'Revenge porn' ban is debated in California

Senate Bill 255 would make it illegal to publish images of another in full or partial states of nudity

California is debating implementing a law to ban so-called 'revenge porn' being posted online.

The state assembly bill - Senate Bill 255 - currently being considered would make it illegal to upload pictures onto the Internet of anyone partially or fully undressed, even if the person in the image originally consented to it being there.

Websites such as Is Anyone Up allowed site visitors to upload pictures of others, often of ex-partners, or people who have participated in 'sexting' and sent nude or sensitive pictures of themselves to another.

The trend in uploading private images and videos is increasing rapidly as more people use smart phones, ipads and other internet devices.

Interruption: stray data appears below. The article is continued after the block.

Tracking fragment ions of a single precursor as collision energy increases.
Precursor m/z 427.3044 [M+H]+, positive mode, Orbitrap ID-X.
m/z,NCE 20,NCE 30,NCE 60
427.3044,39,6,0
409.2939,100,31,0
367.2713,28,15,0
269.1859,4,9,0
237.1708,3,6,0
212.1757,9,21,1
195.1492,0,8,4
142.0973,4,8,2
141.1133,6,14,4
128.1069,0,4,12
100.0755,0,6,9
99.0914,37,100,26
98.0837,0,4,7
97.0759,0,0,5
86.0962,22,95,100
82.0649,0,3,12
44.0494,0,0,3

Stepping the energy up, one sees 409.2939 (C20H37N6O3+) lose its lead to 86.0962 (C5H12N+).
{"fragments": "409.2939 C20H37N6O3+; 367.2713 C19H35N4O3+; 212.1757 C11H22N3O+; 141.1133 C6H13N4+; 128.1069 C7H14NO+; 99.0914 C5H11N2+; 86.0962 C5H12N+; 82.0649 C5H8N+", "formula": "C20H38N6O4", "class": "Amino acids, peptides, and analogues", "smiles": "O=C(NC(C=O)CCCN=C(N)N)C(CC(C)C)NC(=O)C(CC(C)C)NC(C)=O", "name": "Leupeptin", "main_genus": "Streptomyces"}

At it's peak, Hunter Moore's website received 300,000 hits a day. The website has since been closed down and the domain name is now owned by an anti- bulling organisation.

SnapChat, an app allowing users to send photos to others that self destruct after a few seconds, has also proved controversial as some users have screen-grabbed photos, allowing them to save the image.

If the law is introduced, those who publish pictures of a person with "reasonable expectation of privacy" could expect a six month jail sentence or a $1,000 fine (£645), or both.

“Right now law enforcement has no tools to combat revenge porn or cyber-revenge,” Senator Anthony Cannella who proposed the bill told the Huffington Post. “Unfortunately it is a growing trend and there are a lot of victims out there, a lot more than I ever imagined. It's destroying people's lives.”

The bill also states that anyone who suffers "serious emotional distress" as a result of having their image circulated would constitute "disorderly conduct" making the perpetrator "subject to that same punishment".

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